Appellations are distinctive geographic areas designated by the Federal Government. They are characterized by specific topography, soil and climate. A wine make can use the name of the appellation if at least 85% of the grapes are from the area.


Napa

  • Atlas Peak From 760 – 2663ft. on the Vaca range.
  • Chiles Valley
  • Diamond Mountain East of Calistoga. 5300 acres. Farming began in 1863.
  • Howell Mountain
  • Los Carnereos Coolest area in Napa. 3 miles from the Bay. Known for Pinot Noir.
  • Mt. Veeder One of the largest – 15000 acres. Eastern slope of Mayacamas Mountains.
  • Napa Valley
  • Oakville Good for Cabernet Sauvignon
  • Rutherford
  • St. Helena
  • Spring Mountain
  • Stags Leap 2700 acres – Cabernet Sauvignon
  • Wild Horse Valley
  • Yountville 8360 acres


Sonoma

  • Sonoma Valley 1300 acres. 42 Wineries. Chardonnay, Pinot Noir, Cabernet Sauvignon, Merlot, Zinfandel. Milk, olive oil, figs, strawberries, lavender.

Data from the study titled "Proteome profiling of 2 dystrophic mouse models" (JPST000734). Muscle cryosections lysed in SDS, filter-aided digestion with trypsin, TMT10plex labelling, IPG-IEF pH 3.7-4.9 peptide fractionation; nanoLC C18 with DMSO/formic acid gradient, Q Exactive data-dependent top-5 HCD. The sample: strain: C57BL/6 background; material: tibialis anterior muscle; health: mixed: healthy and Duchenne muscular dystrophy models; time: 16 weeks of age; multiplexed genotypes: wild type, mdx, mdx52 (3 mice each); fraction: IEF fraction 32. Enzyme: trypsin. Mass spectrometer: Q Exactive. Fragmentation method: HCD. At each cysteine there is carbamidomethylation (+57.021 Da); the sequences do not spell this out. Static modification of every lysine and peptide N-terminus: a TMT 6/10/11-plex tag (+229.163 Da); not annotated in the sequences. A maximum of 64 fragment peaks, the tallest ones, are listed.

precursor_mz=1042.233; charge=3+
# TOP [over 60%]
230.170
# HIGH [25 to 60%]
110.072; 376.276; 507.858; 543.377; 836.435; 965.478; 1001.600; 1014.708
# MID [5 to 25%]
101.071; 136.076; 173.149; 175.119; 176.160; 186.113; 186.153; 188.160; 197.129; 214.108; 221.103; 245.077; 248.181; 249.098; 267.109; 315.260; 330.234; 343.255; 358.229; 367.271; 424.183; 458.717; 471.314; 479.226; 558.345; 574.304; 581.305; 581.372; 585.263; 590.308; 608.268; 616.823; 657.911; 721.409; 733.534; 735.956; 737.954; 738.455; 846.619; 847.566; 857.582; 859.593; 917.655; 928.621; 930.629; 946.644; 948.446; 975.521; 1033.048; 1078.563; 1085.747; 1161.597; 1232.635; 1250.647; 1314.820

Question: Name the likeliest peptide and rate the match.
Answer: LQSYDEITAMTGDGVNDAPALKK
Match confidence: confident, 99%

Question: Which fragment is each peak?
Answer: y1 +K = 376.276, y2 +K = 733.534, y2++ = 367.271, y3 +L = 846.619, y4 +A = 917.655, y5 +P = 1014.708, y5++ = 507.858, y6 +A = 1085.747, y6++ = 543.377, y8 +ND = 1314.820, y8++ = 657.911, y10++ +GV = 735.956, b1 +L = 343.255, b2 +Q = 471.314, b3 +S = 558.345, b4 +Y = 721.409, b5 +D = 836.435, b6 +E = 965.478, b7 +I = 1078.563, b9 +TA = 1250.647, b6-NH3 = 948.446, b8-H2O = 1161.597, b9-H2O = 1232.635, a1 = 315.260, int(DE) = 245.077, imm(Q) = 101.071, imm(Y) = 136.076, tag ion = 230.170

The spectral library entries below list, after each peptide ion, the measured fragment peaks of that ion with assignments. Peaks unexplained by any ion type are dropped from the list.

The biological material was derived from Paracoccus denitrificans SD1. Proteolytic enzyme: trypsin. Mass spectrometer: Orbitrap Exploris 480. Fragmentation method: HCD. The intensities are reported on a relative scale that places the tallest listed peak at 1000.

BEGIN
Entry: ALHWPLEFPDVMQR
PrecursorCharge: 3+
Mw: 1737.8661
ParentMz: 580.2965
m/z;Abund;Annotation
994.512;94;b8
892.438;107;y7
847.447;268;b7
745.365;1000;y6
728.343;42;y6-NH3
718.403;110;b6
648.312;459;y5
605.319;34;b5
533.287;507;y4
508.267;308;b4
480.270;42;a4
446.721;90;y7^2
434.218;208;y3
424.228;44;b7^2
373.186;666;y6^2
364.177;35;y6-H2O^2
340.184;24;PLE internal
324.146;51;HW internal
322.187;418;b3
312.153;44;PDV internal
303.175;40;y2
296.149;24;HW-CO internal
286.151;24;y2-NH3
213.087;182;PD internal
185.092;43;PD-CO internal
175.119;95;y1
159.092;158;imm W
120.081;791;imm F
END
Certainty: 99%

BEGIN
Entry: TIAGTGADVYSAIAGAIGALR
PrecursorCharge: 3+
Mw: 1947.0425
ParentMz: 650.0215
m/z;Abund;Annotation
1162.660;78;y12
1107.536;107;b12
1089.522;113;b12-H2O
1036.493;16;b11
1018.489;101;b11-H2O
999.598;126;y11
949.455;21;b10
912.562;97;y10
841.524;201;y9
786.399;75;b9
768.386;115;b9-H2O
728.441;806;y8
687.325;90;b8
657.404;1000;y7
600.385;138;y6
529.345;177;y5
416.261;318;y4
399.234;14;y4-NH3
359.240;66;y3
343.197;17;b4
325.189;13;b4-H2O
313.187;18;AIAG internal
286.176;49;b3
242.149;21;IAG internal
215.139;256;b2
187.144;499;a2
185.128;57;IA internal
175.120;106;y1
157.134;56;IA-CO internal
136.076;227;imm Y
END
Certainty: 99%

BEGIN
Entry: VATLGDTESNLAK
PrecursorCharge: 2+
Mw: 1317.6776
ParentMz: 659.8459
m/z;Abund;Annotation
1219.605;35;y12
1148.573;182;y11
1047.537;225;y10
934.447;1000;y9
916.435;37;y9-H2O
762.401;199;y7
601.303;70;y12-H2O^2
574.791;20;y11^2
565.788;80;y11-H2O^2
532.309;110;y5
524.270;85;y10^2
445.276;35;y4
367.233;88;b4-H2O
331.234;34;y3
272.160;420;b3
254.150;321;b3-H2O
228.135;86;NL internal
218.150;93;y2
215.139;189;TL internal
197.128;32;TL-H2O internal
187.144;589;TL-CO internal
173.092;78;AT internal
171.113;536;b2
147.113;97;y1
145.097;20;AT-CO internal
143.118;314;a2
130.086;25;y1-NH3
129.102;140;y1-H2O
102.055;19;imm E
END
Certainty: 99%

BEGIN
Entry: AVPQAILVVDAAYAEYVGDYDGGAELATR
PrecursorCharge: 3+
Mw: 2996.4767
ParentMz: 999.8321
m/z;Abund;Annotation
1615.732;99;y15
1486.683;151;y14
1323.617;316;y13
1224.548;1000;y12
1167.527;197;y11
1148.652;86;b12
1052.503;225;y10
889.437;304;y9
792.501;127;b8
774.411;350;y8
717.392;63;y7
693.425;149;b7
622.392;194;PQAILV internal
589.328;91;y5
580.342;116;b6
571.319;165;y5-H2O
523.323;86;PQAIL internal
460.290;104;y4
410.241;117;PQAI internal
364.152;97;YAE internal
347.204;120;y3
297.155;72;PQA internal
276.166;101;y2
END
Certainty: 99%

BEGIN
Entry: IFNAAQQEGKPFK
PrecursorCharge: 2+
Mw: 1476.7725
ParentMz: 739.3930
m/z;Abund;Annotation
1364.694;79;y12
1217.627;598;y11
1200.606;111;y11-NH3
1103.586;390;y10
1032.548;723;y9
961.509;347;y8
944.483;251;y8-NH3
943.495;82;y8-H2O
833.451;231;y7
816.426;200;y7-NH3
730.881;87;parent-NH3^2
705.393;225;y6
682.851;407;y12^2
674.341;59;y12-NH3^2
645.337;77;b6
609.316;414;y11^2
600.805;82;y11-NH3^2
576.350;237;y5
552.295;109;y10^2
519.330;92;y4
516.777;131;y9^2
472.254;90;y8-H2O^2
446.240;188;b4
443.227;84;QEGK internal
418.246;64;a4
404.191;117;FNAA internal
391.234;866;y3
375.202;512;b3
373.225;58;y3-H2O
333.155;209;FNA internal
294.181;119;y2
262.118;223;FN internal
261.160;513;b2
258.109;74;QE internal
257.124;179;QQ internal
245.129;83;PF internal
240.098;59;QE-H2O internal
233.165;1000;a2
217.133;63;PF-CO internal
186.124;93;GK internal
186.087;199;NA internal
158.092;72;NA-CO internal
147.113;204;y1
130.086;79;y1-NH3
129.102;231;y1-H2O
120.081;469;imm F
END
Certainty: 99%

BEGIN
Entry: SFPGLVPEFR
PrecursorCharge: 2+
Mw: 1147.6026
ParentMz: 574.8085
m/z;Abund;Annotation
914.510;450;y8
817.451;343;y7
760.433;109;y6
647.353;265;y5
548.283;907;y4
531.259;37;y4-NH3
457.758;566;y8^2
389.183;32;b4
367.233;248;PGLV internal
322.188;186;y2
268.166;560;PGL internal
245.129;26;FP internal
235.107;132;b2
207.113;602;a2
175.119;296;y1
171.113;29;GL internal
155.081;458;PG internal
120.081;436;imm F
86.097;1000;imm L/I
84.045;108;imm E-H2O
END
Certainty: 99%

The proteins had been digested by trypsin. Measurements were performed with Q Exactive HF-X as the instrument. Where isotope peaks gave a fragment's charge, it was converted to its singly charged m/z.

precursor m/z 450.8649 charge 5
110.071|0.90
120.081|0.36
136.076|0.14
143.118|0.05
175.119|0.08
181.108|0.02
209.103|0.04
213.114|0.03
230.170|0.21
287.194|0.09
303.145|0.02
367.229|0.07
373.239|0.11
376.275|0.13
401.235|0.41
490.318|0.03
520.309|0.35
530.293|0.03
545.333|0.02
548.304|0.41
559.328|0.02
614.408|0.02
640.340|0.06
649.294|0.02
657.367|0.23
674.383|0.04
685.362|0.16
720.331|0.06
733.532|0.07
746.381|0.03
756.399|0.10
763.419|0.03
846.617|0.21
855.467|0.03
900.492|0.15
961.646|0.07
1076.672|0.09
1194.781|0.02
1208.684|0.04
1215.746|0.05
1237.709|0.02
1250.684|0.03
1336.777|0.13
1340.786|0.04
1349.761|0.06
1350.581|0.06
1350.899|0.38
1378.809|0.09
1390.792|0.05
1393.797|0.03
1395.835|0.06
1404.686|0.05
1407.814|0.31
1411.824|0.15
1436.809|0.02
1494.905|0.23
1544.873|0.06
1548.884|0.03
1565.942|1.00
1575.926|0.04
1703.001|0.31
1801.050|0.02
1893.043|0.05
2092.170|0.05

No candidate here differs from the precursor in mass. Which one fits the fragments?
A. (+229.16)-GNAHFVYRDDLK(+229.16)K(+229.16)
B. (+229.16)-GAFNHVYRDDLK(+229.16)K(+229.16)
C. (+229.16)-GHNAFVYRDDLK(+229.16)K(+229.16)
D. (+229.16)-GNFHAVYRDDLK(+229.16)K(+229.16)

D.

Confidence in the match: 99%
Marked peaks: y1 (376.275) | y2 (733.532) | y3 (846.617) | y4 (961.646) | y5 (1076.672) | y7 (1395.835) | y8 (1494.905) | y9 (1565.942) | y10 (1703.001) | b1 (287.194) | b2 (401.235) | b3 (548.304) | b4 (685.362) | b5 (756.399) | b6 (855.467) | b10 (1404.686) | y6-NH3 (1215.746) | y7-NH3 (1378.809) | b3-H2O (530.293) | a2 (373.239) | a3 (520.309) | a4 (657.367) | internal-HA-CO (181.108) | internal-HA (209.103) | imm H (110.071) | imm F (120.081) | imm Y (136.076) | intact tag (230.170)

• Carneros 8000 acres. 22 Wineries. . Chardonnay, Pinot Noir, Merlot. Goat cheese, lamb.
  • Sonoma Mountain 800 acres. 3 Wineries. Chardonnay, Pinot Noir, Cabernet Sauvignon, Merlot, Zinfandel, Sauvignon Blanc, Semillian. Above the fog line. Milk, honey.
  • Sonoma Coast 7000 acres. 5 Wineries. Chardonnay, Pinot Noir. Coolest region. Twice rainfall of Sonoma. Milk, chicken, duck, lamb.
  • Russian River 10000 acres. 50 Wineries. Chardonnay, Pinot Noir. Peppers, tomatoes, pumpkins, winter squash, shallots and sunflowers.